Kris and I have been talking about having a PhotoCamp on this day. We're throwing around ideas about what we can do, things we can talk about and taking suggestions on what you'd like to hear or areas of photography that you're interested in.
So far some of the ideas are to do a photowalk as a group, have a photo contest of the best pictures from the conference, talk about both Canon and Nikon DSLR's, offer info on analog cams, picture storage solutions, RAW workflow, digital enhancement tools....the list goes on.
If you have any ideas, would like to participate, be a part of it either in a teaching/contributor way or just attend, let us know over at the PhotoCamp wiki
We'd love to have a bunch of people out and make this a group effort - local photographers, vandigicammers and photobloggers alike!
On my recent trip to London, UK I was fortunate enough to visit the Tate Modern gallery. The Tate is Britain's new national museum of modern art.
Luckily for me, the current exhibition , which had just opened the week earlier, was that of Vancouver photographer Jeff Wall. This wasn't just an ordinary exhibit either, rather it was a major retrospective which brought together over fifty of his works produced between the late 70's to present day - providing an overview of his entire career.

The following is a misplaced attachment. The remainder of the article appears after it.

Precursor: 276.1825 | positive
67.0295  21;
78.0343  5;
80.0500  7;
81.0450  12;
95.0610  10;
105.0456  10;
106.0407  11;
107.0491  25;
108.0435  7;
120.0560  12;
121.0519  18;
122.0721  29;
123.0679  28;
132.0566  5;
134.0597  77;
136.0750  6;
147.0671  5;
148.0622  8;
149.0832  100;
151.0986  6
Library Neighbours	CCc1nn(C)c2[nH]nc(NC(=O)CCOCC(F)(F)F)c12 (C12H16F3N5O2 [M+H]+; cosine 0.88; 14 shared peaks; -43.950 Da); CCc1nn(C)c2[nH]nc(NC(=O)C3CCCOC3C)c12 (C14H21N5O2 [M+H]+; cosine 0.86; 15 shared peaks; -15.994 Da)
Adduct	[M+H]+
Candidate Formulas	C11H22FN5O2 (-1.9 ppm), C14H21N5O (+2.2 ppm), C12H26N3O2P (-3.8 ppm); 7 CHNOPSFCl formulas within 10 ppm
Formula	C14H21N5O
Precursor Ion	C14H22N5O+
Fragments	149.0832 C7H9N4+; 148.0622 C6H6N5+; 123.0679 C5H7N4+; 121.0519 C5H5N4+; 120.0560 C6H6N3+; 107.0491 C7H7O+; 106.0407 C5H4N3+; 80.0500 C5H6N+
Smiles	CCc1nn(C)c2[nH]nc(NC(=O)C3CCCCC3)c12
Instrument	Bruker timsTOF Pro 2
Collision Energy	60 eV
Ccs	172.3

I wasn't familiar with his work but quickly learned that he is a pillar of modern photography, one of the most intruiging and influential artists working today and has played a key role in establishing photography as a contemporary art form.
"I hired Kris as a photographer for a Donat Group Enterprises project. We required photographs of prominant CEOs and Investors from around British Columbia. We wanted something "more hip" than the standard corporate "head shot". But these images still needed to reflect the high standing and respect that these individuals had in the business community.
Kris nailed it.
I could not attend the shoots, but I had no hesitation letting Kris represent me and my company to these VIPs. He's a professional."
DJ Jay Parsons has been spinning for years but has just recently made Vancouver his hometown and we're happy to call him a local. We're also happy that he called static when he needed photos done for his album cover.